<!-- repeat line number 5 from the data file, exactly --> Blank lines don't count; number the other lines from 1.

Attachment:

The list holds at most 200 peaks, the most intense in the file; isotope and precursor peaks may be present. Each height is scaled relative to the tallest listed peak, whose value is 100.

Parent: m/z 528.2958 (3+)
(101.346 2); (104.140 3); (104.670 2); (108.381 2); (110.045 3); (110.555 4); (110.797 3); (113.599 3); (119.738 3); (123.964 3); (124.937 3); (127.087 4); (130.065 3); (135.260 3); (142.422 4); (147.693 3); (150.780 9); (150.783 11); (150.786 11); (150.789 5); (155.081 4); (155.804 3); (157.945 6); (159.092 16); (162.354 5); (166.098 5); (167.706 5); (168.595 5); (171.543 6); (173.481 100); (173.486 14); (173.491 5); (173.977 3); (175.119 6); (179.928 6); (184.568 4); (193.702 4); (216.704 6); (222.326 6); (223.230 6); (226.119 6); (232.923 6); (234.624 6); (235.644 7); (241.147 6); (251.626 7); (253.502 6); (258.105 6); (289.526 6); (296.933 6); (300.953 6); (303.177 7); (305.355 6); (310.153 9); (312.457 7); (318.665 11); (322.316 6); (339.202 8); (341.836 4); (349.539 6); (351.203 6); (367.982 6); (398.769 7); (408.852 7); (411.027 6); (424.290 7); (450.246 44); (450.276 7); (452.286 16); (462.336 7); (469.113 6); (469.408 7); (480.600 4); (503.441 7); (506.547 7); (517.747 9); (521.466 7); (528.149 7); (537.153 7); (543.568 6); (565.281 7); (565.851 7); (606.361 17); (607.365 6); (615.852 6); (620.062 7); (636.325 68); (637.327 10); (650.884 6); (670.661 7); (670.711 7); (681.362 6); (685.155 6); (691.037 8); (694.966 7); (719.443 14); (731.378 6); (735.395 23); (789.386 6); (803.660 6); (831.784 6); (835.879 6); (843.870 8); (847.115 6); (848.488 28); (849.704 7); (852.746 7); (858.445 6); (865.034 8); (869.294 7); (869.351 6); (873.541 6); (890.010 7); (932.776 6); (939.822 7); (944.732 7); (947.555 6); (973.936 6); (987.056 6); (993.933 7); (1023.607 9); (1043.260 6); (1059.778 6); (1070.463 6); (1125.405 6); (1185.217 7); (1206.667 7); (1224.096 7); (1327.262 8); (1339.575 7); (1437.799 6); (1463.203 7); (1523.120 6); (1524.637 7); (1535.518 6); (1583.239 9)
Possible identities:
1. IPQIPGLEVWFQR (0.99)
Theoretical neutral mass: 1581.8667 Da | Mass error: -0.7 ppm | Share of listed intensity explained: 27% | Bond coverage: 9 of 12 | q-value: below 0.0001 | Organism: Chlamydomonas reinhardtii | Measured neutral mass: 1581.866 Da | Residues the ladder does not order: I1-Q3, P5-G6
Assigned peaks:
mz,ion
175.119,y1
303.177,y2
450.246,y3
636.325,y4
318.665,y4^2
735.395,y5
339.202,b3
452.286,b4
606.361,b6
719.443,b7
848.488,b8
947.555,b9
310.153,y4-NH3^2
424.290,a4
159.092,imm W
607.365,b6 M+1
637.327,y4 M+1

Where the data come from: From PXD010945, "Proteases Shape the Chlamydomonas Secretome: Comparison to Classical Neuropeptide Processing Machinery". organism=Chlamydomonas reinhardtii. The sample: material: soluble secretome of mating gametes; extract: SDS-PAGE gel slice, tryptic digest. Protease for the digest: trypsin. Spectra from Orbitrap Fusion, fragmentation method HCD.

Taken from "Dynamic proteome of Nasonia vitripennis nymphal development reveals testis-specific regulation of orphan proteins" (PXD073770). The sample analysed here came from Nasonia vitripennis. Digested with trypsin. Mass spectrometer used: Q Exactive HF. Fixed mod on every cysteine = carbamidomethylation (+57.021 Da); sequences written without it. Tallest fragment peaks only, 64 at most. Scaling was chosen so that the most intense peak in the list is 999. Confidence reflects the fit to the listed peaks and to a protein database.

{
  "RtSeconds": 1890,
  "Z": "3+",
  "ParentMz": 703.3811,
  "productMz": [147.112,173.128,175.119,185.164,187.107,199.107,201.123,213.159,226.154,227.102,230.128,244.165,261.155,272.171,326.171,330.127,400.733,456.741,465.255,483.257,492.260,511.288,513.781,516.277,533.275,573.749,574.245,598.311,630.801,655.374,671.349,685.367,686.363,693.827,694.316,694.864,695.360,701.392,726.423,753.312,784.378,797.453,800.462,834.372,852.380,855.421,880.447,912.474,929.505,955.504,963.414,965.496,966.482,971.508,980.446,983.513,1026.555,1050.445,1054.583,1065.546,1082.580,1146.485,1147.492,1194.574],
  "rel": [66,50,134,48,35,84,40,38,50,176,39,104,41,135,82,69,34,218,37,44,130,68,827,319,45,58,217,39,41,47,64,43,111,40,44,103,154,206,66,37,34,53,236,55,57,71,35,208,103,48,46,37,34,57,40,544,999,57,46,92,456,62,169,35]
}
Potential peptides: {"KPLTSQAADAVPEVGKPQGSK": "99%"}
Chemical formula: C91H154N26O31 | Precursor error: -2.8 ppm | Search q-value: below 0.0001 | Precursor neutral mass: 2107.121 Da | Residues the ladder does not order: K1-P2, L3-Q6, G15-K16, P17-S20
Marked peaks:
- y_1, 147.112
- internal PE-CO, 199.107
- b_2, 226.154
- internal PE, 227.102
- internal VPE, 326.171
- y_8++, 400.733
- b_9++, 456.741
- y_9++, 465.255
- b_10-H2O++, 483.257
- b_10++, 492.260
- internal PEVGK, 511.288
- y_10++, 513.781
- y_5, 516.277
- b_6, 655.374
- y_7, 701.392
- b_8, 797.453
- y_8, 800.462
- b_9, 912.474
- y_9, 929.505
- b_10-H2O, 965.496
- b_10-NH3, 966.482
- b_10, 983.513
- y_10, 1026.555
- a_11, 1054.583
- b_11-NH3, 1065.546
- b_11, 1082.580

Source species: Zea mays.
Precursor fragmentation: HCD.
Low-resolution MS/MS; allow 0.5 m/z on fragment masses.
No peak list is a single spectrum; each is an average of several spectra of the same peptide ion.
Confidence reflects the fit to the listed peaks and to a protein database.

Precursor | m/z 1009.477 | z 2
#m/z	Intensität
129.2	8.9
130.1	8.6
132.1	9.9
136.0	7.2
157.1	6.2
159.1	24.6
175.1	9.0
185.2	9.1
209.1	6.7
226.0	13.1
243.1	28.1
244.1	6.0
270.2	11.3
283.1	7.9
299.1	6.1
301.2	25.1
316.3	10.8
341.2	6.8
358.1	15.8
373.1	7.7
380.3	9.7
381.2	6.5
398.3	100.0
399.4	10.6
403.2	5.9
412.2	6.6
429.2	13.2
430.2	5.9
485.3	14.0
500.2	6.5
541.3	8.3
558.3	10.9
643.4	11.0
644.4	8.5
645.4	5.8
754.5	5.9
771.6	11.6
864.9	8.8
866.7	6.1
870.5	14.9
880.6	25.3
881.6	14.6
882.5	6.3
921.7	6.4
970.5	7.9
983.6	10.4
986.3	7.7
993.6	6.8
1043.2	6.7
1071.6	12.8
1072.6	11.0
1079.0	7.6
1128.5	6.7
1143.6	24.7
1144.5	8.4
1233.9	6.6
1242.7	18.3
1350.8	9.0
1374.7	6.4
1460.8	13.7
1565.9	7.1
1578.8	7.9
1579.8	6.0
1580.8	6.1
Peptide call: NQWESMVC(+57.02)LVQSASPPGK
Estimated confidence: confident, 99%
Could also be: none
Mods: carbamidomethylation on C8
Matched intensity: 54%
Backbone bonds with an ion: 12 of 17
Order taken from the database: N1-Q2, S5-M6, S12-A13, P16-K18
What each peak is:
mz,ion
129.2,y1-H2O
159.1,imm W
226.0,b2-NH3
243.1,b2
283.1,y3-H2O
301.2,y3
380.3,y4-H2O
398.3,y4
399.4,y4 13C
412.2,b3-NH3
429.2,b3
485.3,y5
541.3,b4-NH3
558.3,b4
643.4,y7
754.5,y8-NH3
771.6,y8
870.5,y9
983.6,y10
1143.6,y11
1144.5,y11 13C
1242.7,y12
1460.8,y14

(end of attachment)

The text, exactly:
1. IPQIPGLEVWFQR (0.99)